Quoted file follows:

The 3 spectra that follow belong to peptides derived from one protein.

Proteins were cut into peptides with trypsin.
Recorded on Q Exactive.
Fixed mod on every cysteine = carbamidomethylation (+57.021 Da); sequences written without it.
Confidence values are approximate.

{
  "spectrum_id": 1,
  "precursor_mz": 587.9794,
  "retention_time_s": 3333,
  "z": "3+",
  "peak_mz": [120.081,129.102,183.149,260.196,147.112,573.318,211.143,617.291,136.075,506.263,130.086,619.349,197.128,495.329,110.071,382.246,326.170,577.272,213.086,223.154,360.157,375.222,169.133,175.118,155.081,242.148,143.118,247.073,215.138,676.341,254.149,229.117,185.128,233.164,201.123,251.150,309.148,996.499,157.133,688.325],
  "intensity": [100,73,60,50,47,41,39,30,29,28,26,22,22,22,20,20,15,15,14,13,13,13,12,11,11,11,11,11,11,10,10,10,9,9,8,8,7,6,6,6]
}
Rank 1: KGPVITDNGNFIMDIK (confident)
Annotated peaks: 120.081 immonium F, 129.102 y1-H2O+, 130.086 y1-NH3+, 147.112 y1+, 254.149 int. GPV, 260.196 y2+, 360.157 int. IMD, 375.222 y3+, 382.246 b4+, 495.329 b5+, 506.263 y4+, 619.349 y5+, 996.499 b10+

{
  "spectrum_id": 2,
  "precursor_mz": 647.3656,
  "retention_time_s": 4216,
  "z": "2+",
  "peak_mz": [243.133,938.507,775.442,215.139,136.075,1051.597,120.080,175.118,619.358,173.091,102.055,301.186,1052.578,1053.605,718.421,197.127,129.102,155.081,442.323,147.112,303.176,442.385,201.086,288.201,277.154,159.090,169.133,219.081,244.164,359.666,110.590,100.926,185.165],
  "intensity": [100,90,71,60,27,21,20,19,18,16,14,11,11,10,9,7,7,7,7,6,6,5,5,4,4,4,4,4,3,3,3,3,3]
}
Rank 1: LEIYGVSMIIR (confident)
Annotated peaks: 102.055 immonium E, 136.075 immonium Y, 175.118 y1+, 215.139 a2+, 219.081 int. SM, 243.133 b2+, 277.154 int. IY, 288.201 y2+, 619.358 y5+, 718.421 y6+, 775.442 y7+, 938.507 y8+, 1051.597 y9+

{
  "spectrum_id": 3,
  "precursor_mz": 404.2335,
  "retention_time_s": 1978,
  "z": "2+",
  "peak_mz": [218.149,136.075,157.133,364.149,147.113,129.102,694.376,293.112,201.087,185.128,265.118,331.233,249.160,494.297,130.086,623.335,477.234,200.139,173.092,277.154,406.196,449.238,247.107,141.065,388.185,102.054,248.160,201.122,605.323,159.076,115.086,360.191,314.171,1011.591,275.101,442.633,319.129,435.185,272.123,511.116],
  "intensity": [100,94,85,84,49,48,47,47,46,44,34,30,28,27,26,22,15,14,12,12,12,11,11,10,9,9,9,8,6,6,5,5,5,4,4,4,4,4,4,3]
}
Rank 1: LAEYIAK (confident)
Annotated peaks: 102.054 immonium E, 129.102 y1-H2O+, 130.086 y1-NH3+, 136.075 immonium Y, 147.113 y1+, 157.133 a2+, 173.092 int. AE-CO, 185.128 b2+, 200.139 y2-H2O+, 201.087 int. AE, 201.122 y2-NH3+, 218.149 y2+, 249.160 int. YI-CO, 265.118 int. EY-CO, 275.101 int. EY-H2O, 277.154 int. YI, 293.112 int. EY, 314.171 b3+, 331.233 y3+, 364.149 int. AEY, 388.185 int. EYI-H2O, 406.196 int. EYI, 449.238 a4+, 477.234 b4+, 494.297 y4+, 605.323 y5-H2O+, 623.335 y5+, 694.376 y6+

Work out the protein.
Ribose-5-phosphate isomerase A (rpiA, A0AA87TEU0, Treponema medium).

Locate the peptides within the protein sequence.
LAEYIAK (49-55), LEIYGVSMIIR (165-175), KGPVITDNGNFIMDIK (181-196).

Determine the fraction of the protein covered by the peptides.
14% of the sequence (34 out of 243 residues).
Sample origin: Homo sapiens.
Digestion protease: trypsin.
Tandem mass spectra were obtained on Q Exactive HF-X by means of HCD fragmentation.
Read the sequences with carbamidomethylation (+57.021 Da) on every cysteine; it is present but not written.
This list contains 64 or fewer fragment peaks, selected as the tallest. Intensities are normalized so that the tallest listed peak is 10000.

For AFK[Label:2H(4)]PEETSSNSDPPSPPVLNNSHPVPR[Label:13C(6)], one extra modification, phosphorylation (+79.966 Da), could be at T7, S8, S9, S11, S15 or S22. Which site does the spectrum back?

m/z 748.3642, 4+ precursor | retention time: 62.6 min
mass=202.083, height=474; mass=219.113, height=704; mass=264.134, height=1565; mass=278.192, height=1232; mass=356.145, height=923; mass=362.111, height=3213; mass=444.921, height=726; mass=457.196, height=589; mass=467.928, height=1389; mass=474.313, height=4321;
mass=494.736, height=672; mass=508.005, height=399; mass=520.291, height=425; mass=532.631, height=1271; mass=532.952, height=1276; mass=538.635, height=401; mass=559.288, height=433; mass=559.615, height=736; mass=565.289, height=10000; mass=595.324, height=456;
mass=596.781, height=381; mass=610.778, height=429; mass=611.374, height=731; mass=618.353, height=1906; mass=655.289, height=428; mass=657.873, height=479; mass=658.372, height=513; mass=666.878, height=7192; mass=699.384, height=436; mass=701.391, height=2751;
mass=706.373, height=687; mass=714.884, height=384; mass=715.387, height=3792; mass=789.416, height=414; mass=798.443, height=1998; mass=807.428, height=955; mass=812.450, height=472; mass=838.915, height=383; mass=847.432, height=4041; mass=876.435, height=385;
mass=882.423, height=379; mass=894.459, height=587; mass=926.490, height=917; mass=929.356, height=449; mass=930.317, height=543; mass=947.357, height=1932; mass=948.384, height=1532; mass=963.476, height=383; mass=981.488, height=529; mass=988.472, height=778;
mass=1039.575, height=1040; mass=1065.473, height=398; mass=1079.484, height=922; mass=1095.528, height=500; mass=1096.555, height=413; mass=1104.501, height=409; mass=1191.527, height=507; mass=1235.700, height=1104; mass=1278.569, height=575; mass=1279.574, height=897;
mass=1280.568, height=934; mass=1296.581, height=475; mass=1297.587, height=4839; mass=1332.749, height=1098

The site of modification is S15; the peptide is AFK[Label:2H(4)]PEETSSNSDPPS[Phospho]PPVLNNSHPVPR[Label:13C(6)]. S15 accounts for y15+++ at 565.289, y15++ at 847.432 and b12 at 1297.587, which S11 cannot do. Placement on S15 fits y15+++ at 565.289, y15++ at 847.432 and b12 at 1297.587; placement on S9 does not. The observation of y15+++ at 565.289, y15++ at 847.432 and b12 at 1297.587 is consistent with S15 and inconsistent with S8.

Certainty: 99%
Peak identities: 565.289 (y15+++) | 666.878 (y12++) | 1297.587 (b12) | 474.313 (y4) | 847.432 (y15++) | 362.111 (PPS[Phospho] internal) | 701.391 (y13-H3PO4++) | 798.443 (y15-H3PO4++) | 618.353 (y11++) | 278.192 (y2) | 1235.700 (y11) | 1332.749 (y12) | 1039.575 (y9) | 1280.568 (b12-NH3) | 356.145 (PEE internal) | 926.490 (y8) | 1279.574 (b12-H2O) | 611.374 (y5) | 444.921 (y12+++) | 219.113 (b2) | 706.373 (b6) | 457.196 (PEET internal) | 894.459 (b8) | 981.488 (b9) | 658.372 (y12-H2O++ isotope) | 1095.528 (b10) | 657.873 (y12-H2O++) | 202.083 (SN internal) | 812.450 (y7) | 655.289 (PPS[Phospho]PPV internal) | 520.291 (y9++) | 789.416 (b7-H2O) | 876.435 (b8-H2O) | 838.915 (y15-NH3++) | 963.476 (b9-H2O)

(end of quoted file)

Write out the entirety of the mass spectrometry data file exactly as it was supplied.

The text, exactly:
The 3 spectra that follow belong to peptides derived from one protein.

Proteins were cut into peptides with trypsin.
Recorded on Q Exactive.
Fixed mod on every cysteine = carbamidomethylation (+57.021 Da); sequences written without it.
Confidence values are approximate.

{
  "spectrum_id": 1,
  "precursor_mz": 587.9794,
  "retention_time_s": 3333,
  "z": "3+",
  "peak_mz": [120.081,129.102,183.149,260.196,147.112,573.318,211.143,617.291,136.075,506.263,130.086,619.349,197.128,495.329,110.071,382.246,326.170,577.272,213.086,223.154,360.157,375.222,169.133,175.118,155.081,242.148,143.118,247.073,215.138,676.341,254.149,229.117,185.128,233.164,201.123,251.150,309.148,996.499,157.133,688.325],
  "intensity": [100,73,60,50,47,41,39,30,29,28,26,22,22,22,20,20,15,15,14,13,13,13,12,11,11,11,11,11,11,10,10,10,9,9,8,8,7,6,6,6]
}
Rank 1: KGPVITDNGNFIMDIK (confident)
Annotated peaks: 120.081 immonium F, 129.102 y1-H2O+, 130.086 y1-NH3+, 147.112 y1+, 254.149 int. GPV, 260.196 y2+, 360.157 int. IMD, 375.222 y3+, 382.246 b4+, 495.329 b5+, 506.263 y4+, 619.349 y5+, 996.499 b10+

{
  "spectrum_id": 2,
  "precursor_mz": 647.3656,
  "retention_time_s": 4216,
  "z": "2+",
  "peak_mz": [243.133,938.507,775.442,215.139,136.075,1051.597,120.080,175.118,619.358,173.091,102.055,301.186,1052.578,1053.605,718.421,197.127,129.102,155.081,442.323,147.112,303.176,442.385,201.086,288.201,277.154,159.090,169.133,219.081,244.164,359.666,110.590,100.926,185.165],
  "intensity": [100,90,71,60,27,21,20,19,18,16,14,11,11,10,9,7,7,7,7,6,6,5,5,4,4,4,4,4,3,3,3,3,3]
}
Rank 1: LEIYGVSMIIR (confident)
Annotated peaks: 102.055 immonium E, 136.075 immonium Y, 175.118 y1+, 215.139 a2+, 219.081 int. SM, 243.133 b2+, 277.154 int. IY, 288.201 y2+, 619.358 y5+, 718.421 y6+, 775.442 y7+, 938.507 y8+, 1051.597 y9+

{
  "spectrum_id": 3,
  "precursor_mz": 404.2335,
  "retention_time_s": 1978,
  "z": "2+",
  "peak_mz": [218.149,136.075,157.133,364.149,147.113,129.102,694.376,293.112,201.087,185.128,265.118,331.233,249.160,494.297,130.086,623.335,477.234,200.139,173.092,277.154,406.196,449.238,247.107,141.065,388.185,102.054,248.160,201.122,605.323,159.076,115.086,360.191,314.171,1011.591,275.101,442.633,319.129,435.185,272.123,511.116],
  "intensity": [100,94,85,84,49,48,47,47,46,44,34,30,28,27,26,22,15,14,12,12,12,11,11,10,9,9,9,8,6,6,5,5,5,4,4,4,4,4,4,3]
}
Rank 1: LAEYIAK (confident)
Annotated peaks: 102.054 immonium E, 129.102 y1-H2O+, 130.086 y1-NH3+, 136.075 immonium Y, 147.113 y1+, 157.133 a2+, 173.092 int. AE-CO, 185.128 b2+, 200.139 y2-H2O+, 201.087 int. AE, 201.122 y2-NH3+, 218.149 y2+, 249.160 int. YI-CO, 265.118 int. EY-CO, 275.101 int. EY-H2O, 277.154 int. YI, 293.112 int. EY, 314.171 b3+, 331.233 y3+, 364.149 int. AEY, 388.185 int. EYI-H2O, 406.196 int. EYI, 449.238 a4+, 477.234 b4+, 494.297 y4+, 605.323 y5-H2O+, 623.335 y5+, 694.376 y6+

Work out the protein.
Ribose-5-phosphate isomerase A (rpiA, A0AA87TEU0, Treponema medium).

Locate the peptides within the protein sequence.
LAEYIAK (49-55), LEIYGVSMIIR (165-175), KGPVITDNGNFIMDIK (181-196).

Determine the fraction of the protein covered by the peptides.
14% of the sequence (34 out of 243 residues).
Sample origin: Homo sapiens.
Digestion protease: trypsin.
Tandem mass spectra were obtained on Q Exactive HF-X by means of HCD fragmentation.
Read the sequences with carbamidomethylation (+57.021 Da) on every cysteine; it is present but not written.
This list contains 64 or fewer fragment peaks, selected as the tallest. Intensities are normalized so that the tallest listed peak is 10000.

For AFK[Label:2H(4)]PEETSSNSDPPSPPVLNNSHPVPR[Label:13C(6)], one extra modification, phosphorylation (+79.966 Da), could be at T7, S8, S9, S11, S15 or S22. Which site does the spectrum back?

m/z 748.3642, 4+ precursor | retention time: 62.6 min
mass=202.083, height=474; mass=219.113, height=704; mass=264.134, height=1565; mass=278.192, height=1232; mass=356.145, height=923; mass=362.111, height=3213; mass=444.921, height=726; mass=457.196, height=589; mass=467.928, height=1389; mass=474.313, height=4321;
mass=494.736, height=672; mass=508.005, height=399; mass=520.291, height=425; mass=532.631, height=1271; mass=532.952, height=1276; mass=538.635, height=401; mass=559.288, height=433; mass=559.615, height=736; mass=565.289, height=10000; mass=595.324, height=456;
mass=596.781, height=381; mass=610.778, height=429; mass=611.374, height=731; mass=618.353, height=1906; mass=655.289, height=428; mass=657.873, height=479; mass=658.372, height=513; mass=666.878, height=7192; mass=699.384, height=436; mass=701.391, height=2751;
mass=706.373, height=687; mass=714.884, height=384; mass=715.387, height=3792; mass=789.416, height=414; mass=798.443, height=1998; mass=807.428, height=955; mass=812.450, height=472; mass=838.915, height=383; mass=847.432, height=4041; mass=876.435, height=385;
mass=882.423, height=379; mass=894.459, height=587; mass=926.490, height=917; mass=929.356, height=449; mass=930.317, height=543; mass=947.357, height=1932; mass=948.384, height=1532; mass=963.476, height=383; mass=981.488, height=529; mass=988.472, height=778;
mass=1039.575, height=1040; mass=1065.473, height=398; mass=1079.484, height=922; mass=1095.528, height=500; mass=1096.555, height=413; mass=1104.501, height=409; mass=1191.527, height=507; mass=1235.700, height=1104; mass=1278.569, height=575; mass=1279.574, height=897;
mass=1280.568, height=934; mass=1296.581, height=475; mass=1297.587, height=4839; mass=1332.749, height=1098

The site of modification is S15; the peptide is AFK[Label:2H(4)]PEETSSNSDPPS[Phospho]PPVLNNSHPVPR[Label:13C(6)]. S15 accounts for y15+++ at 565.289, y15++ at 847.432 and b12 at 1297.587, which S11 cannot do. Placement on S15 fits y15+++ at 565.289, y15++ at 847.432 and b12 at 1297.587; placement on S9 does not. The observation of y15+++ at 565.289, y15++ at 847.432 and b12 at 1297.587 is consistent with S15 and inconsistent with S8.

Certainty: 99%
Peak identities: 565.289 (y15+++) | 666.878 (y12++) | 1297.587 (b12) | 474.313 (y4) | 847.432 (y15++) | 362.111 (PPS[Phospho] internal) | 701.391 (y13-H3PO4++) | 798.443 (y15-H3PO4++) | 618.353 (y11++) | 278.192 (y2) | 1235.700 (y11) | 1332.749 (y12) | 1039.575 (y9) | 1280.568 (b12-NH3) | 356.145 (PEE internal) | 926.490 (y8) | 1279.574 (b12-H2O) | 611.374 (y5) | 444.921 (y12+++) | 219.113 (b2) | 706.373 (b6) | 457.196 (PEET internal) | 894.459 (b8) | 981.488 (b9) | 658.372 (y12-H2O++ isotope) | 1095.528 (b10) | 657.873 (y12-H2O++) | 202.083 (SN internal) | 812.450 (y7) | 655.289 (PPS[Phospho]PPV internal) | 520.291 (y9++) | 789.416 (b7-H2O) | 876.435 (b8-H2O) | 838.915 (y15-NH3++) | 963.476 (b9-H2O)